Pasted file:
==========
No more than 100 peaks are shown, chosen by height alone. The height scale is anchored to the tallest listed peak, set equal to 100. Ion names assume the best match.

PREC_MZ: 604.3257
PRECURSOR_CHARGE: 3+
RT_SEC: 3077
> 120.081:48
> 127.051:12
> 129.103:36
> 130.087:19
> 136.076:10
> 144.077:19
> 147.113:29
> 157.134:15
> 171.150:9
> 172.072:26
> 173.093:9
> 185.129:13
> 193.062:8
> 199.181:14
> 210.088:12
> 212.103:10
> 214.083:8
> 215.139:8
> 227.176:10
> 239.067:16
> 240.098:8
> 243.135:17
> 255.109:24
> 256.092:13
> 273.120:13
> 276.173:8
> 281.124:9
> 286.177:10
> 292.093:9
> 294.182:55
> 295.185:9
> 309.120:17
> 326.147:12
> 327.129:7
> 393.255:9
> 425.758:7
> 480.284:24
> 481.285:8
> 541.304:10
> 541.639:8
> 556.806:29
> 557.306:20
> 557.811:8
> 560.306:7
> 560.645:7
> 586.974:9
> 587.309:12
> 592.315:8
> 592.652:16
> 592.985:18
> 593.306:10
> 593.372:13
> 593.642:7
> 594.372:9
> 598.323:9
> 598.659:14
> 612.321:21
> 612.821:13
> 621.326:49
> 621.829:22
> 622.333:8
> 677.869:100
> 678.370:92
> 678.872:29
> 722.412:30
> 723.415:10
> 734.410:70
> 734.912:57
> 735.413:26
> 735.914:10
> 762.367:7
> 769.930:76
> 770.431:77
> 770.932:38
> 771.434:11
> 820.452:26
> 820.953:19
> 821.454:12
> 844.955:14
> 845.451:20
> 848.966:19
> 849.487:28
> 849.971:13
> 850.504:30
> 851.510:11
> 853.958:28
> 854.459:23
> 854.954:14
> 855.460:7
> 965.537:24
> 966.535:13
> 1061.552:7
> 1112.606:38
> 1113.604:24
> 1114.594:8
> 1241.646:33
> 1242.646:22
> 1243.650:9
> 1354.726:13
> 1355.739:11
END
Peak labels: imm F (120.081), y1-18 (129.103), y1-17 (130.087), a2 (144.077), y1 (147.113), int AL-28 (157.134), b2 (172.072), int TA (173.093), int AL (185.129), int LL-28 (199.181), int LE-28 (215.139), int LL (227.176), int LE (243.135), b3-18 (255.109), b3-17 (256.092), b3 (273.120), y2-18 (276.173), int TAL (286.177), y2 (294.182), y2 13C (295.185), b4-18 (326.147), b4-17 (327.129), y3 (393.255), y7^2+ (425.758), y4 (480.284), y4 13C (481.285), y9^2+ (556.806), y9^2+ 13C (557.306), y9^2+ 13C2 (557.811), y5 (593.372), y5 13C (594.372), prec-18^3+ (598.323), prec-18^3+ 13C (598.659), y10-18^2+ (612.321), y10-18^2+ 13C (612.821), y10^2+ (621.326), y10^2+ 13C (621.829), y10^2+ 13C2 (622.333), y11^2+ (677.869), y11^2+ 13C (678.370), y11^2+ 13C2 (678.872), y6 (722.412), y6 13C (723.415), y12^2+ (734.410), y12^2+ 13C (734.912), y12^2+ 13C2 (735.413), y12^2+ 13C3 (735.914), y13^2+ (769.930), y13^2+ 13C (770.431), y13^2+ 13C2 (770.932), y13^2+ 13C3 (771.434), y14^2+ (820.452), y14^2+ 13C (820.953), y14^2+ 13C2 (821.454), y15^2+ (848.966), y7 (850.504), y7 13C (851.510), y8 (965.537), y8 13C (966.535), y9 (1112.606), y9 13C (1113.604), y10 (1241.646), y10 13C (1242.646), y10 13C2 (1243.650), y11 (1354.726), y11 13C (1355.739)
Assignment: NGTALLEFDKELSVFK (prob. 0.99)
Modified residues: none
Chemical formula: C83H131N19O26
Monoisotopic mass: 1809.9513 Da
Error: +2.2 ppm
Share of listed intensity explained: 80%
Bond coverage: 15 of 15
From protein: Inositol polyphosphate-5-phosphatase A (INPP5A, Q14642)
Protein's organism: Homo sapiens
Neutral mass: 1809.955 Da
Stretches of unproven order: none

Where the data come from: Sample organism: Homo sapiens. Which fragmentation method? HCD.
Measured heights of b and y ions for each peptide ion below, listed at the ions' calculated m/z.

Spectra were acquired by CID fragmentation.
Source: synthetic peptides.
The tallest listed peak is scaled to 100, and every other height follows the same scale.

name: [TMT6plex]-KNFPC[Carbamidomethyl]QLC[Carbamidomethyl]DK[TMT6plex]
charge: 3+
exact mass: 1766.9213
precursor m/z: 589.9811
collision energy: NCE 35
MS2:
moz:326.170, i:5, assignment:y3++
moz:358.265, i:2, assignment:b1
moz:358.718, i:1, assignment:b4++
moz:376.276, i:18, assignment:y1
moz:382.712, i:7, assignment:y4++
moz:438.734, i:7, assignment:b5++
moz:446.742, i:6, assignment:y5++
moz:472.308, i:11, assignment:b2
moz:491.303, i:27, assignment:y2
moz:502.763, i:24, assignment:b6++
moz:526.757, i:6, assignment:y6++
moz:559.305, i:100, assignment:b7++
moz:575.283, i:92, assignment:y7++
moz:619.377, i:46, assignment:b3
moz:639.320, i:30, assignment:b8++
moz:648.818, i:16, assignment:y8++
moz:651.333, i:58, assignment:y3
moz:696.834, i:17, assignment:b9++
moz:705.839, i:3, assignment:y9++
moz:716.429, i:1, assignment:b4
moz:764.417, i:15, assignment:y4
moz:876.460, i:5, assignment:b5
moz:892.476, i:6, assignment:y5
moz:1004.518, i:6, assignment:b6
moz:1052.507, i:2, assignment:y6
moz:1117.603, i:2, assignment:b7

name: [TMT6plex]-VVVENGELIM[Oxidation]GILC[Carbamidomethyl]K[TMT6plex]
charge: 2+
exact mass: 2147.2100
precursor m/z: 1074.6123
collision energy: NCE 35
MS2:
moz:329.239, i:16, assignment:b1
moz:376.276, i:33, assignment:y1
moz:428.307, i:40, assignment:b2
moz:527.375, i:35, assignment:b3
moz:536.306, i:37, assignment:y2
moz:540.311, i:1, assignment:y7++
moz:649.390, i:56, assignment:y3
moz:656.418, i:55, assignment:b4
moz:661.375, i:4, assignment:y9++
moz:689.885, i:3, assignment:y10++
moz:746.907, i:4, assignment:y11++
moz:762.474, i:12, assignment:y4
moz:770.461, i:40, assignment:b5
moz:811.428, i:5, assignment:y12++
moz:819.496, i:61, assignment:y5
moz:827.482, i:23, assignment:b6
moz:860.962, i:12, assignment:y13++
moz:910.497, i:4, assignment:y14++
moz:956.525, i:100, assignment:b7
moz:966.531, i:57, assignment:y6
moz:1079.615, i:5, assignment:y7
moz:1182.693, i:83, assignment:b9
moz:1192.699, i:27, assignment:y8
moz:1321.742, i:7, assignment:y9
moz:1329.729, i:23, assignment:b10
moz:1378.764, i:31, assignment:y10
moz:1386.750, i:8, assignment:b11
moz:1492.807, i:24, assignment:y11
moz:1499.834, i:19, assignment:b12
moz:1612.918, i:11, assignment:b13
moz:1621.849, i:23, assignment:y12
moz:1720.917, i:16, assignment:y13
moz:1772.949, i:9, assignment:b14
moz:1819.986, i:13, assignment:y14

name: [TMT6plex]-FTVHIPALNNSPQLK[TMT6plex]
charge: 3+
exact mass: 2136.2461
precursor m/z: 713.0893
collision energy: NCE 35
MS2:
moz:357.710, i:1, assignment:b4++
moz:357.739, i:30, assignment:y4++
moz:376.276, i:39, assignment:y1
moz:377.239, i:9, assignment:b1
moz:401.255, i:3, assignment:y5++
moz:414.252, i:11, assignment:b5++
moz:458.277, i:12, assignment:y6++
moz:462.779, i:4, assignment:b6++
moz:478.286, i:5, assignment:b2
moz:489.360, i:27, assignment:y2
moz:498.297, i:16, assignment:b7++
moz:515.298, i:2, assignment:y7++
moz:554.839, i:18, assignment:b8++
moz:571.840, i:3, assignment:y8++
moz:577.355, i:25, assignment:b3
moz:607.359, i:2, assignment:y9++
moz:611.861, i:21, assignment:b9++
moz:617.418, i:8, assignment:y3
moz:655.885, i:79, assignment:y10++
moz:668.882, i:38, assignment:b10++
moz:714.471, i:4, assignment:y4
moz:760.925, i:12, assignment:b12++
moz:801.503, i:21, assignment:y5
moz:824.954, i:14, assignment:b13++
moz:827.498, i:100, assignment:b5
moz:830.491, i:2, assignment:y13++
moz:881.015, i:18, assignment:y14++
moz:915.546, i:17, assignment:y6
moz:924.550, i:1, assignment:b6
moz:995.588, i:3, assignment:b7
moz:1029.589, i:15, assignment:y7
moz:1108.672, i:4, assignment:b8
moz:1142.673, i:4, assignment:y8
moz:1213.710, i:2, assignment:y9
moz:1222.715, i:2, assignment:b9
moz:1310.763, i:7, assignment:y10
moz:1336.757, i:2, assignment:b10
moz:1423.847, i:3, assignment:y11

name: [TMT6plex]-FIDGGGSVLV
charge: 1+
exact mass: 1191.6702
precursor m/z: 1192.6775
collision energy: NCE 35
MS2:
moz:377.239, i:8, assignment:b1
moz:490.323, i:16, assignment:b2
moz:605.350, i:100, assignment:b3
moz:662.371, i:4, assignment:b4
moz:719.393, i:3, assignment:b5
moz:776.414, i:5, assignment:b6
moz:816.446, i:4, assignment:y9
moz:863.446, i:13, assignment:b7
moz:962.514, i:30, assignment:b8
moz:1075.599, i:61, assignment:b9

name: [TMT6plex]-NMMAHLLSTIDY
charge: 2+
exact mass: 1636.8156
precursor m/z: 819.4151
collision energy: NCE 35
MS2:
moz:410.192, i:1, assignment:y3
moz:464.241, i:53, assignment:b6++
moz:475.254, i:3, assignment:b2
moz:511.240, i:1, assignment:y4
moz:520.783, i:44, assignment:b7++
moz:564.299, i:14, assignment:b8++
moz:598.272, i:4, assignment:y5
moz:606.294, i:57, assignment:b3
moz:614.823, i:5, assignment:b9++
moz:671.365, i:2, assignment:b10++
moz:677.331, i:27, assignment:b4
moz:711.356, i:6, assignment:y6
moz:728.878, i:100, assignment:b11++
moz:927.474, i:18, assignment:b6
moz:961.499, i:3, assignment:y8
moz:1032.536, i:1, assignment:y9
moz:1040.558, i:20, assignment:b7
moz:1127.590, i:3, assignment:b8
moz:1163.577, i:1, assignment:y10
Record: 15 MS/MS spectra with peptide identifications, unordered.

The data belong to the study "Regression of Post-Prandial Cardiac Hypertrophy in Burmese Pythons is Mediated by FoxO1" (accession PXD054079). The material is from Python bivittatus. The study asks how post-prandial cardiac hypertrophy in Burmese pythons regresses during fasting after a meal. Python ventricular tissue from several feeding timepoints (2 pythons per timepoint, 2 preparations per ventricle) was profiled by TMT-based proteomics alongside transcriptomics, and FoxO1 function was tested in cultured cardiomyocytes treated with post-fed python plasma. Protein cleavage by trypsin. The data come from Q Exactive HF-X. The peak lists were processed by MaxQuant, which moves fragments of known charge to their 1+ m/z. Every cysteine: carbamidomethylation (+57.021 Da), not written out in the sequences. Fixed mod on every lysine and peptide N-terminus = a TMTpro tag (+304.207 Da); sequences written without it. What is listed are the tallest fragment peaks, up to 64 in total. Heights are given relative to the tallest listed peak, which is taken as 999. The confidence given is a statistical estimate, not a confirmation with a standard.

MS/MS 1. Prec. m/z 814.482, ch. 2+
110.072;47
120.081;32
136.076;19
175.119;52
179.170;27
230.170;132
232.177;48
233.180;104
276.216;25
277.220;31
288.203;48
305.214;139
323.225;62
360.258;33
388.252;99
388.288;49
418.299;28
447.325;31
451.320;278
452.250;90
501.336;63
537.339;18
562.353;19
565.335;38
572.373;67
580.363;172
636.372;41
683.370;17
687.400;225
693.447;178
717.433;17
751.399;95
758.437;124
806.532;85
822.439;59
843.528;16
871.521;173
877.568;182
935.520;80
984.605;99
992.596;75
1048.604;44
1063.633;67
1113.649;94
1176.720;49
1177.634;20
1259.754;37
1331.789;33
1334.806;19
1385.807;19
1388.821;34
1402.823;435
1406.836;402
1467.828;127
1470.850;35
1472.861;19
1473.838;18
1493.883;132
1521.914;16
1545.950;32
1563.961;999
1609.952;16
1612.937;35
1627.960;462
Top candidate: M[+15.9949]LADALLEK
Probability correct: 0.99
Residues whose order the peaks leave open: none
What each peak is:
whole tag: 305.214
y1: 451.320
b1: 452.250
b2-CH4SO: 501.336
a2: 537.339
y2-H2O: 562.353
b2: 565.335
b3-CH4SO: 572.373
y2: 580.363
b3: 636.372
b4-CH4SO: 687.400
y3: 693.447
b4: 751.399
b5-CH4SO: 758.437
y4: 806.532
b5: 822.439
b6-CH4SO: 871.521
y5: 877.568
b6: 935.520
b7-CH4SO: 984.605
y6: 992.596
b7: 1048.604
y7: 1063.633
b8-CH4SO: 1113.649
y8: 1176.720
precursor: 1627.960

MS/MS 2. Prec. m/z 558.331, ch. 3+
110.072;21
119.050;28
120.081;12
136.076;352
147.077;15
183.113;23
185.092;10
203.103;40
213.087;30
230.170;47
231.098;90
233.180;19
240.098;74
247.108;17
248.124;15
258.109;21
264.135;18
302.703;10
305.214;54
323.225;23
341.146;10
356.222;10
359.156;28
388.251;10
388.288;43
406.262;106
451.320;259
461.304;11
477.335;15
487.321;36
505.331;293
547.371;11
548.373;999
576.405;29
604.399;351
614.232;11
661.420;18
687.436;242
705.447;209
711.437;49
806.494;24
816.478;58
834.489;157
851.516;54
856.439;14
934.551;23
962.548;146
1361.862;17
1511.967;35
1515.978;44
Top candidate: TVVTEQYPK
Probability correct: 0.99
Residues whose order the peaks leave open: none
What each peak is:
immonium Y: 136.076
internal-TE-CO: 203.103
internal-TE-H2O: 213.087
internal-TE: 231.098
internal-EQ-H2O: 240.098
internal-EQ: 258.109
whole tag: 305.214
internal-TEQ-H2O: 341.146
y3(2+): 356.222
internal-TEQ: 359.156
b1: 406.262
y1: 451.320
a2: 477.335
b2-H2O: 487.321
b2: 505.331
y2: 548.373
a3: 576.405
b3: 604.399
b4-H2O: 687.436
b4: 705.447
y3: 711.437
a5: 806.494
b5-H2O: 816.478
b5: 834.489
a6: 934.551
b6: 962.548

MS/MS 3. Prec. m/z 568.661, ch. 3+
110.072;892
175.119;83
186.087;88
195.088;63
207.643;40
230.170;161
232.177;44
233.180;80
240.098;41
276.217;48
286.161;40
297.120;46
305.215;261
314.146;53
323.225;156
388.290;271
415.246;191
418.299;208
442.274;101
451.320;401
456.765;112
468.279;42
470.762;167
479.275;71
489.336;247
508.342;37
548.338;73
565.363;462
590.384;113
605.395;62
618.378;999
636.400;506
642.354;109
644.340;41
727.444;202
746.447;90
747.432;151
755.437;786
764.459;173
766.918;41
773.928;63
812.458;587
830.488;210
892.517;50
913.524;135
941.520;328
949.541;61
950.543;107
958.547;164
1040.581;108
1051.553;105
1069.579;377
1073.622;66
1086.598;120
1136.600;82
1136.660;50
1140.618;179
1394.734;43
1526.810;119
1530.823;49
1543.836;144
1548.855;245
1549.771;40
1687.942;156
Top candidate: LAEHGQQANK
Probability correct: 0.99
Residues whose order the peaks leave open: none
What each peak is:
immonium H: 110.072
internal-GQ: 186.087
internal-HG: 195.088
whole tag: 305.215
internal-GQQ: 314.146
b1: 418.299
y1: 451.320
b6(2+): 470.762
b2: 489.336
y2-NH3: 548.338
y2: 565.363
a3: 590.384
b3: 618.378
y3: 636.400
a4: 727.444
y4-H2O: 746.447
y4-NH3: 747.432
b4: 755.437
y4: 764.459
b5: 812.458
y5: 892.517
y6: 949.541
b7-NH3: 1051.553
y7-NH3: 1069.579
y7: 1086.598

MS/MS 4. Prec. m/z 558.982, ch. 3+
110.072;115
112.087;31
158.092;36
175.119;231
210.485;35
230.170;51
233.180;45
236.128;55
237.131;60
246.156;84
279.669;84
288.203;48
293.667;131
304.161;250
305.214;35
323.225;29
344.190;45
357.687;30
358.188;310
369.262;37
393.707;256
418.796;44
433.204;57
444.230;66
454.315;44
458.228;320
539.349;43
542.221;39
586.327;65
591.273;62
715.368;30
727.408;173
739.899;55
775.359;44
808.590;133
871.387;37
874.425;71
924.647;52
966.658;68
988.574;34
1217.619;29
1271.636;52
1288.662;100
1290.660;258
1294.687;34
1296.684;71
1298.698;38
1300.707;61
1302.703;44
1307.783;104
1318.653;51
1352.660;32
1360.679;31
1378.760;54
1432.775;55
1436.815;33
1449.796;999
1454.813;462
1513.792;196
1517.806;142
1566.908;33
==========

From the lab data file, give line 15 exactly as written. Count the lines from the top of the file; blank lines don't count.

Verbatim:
> 173.093:9